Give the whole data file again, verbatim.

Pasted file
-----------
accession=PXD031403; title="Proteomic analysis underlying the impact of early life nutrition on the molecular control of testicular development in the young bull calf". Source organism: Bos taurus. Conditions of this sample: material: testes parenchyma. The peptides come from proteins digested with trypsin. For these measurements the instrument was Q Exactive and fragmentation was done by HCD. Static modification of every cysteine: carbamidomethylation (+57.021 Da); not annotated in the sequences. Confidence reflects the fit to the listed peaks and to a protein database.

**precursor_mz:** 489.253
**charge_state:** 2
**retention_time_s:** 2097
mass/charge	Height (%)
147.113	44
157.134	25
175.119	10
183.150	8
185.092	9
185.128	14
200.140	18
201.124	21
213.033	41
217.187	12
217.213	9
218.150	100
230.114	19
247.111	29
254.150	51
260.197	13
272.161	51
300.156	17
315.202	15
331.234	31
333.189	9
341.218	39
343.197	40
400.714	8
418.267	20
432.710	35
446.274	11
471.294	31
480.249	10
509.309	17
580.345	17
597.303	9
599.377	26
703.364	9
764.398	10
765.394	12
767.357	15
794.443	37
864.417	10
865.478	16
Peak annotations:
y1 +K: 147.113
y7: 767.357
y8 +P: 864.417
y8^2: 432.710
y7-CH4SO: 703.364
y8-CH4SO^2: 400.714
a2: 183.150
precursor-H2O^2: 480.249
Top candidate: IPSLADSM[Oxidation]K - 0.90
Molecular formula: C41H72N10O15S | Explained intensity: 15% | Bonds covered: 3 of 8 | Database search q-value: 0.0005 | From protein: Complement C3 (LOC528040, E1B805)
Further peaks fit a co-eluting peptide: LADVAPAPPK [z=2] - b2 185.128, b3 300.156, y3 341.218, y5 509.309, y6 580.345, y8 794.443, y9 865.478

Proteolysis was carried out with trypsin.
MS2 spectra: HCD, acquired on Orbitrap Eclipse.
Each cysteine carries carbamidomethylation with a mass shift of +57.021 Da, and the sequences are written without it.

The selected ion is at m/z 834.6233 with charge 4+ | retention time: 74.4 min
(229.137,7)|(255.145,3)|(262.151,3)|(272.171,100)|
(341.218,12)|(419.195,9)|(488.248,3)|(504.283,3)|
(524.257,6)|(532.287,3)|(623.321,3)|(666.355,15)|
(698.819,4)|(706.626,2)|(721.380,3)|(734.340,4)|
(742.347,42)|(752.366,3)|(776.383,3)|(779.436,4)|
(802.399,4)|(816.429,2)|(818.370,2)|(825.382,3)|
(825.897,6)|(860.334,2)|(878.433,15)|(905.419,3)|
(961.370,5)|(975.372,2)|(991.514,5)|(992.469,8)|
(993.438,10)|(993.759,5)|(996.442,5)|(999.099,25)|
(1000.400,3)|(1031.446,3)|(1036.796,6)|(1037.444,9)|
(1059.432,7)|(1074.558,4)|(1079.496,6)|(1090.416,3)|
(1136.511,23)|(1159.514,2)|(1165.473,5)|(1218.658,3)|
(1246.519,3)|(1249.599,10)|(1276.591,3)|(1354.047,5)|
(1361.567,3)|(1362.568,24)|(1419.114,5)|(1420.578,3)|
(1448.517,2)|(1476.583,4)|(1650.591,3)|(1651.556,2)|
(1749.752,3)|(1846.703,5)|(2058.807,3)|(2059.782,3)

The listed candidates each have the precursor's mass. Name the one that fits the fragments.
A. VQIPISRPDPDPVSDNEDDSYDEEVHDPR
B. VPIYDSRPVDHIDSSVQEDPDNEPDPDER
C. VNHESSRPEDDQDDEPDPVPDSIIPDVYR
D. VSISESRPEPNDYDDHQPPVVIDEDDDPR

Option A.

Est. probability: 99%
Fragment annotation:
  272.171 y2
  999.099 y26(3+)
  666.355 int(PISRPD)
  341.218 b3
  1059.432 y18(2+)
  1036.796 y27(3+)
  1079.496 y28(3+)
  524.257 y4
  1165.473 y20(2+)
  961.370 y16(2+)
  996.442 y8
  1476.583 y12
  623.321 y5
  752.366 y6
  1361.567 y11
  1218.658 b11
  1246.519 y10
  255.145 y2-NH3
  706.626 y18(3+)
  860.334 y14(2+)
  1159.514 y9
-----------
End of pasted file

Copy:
accession=PXD031403; title="Proteomic analysis underlying the impact of early life nutrition on the molecular control of testicular development in the young bull calf". Source organism: Bos taurus. Conditions of this sample: material: testes parenchyma. The peptides come from proteins digested with trypsin. For these measurements the instrument was Q Exactive and fragmentation was done by HCD. Static modification of every cysteine: carbamidomethylation (+57.021 Da); not annotated in the sequences. Confidence reflects the fit to the listed peaks and to a protein database.

**precursor_mz:** 489.253
**charge_state:** 2
**retention_time_s:** 2097
mass/charge	Height (%)
147.113	44
157.134	25
175.119	10
183.150	8
185.092	9
185.128	14
200.140	18
201.124	21
213.033	41
217.187	12
217.213	9
218.150	100
230.114	19
247.111	29
254.150	51
260.197	13
272.161	51
300.156	17
315.202	15
331.234	31
333.189	9
341.218	39
343.197	40
400.714	8
418.267	20
432.710	35
446.274	11
471.294	31
480.249	10
509.309	17
580.345	17
597.303	9
599.377	26
703.364	9
764.398	10
765.394	12
767.357	15
794.443	37
864.417	10
865.478	16
Peak annotations:
y1 +K: 147.113
y7: 767.357
y8 +P: 864.417
y8^2: 432.710
y7-CH4SO: 703.364
y8-CH4SO^2: 400.714
a2: 183.150
precursor-H2O^2: 480.249
Top candidate: IPSLADSM[Oxidation]K - 0.90
Molecular formula: C41H72N10O15S | Explained intensity: 15% | Bonds covered: 3 of 8 | Database search q-value: 0.0005 | From protein: Complement C3 (LOC528040, E1B805)
Further peaks fit a co-eluting peptide: LADVAPAPPK [z=2] - b2 185.128, b3 300.156, y3 341.218, y5 509.309, y6 580.345, y8 794.443, y9 865.478

Proteolysis was carried out with trypsin.
MS2 spectra: HCD, acquired on Orbitrap Eclipse.
Each cysteine carries carbamidomethylation with a mass shift of +57.021 Da, and the sequences are written without it.

The selected ion is at m/z 834.6233 with charge 4+ | retention time: 74.4 min
(229.137,7)|(255.145,3)|(262.151,3)|(272.171,100)|
(341.218,12)|(419.195,9)|(488.248,3)|(504.283,3)|
(524.257,6)|(532.287,3)|(623.321,3)|(666.355,15)|
(698.819,4)|(706.626,2)|(721.380,3)|(734.340,4)|
(742.347,42)|(752.366,3)|(776.383,3)|(779.436,4)|
(802.399,4)|(816.429,2)|(818.370,2)|(825.382,3)|
(825.897,6)|(860.334,2)|(878.433,15)|(905.419,3)|
(961.370,5)|(975.372,2)|(991.514,5)|(992.469,8)|
(993.438,10)|(993.759,5)|(996.442,5)|(999.099,25)|
(1000.400,3)|(1031.446,3)|(1036.796,6)|(1037.444,9)|
(1059.432,7)|(1074.558,4)|(1079.496,6)|(1090.416,3)|
(1136.511,23)|(1159.514,2)|(1165.473,5)|(1218.658,3)|
(1246.519,3)|(1249.599,10)|(1276.591,3)|(1354.047,5)|
(1361.567,3)|(1362.568,24)|(1419.114,5)|(1420.578,3)|
(1448.517,2)|(1476.583,4)|(1650.591,3)|(1651.556,2)|
(1749.752,3)|(1846.703,5)|(2058.807,3)|(2059.782,3)

The listed candidates each have the precursor's mass. Name the one that fits the fragments.
A. VQIPISRPDPDPVSDNEDDSYDEEVHDPR
B. VPIYDSRPVDHIDSSVQEDPDNEPDPDER
C. VNHESSRPEDDQDDEPDPVPDSIIPDVYR
D. VSISESRPEPNDYDDHQPPVVIDEDDDPR

Option A.

Est. probability: 99%
Fragment annotation:
  272.171 y2
  999.099 y26(3+)
  666.355 int(PISRPD)
  341.218 b3
  1059.432 y18(2+)
  1036.796 y27(3+)
  1079.496 y28(3+)
  524.257 y4
  1165.473 y20(2+)
  961.370 y16(2+)
  996.442 y8
  1476.583 y12
  623.321 y5
  752.366 y6
  1361.567 y11
  1218.658 b11
  1246.519 y10
  255.145 y2-NH3
  706.626 y18(3+)
  860.334 y14(2+)
  1159.514 y9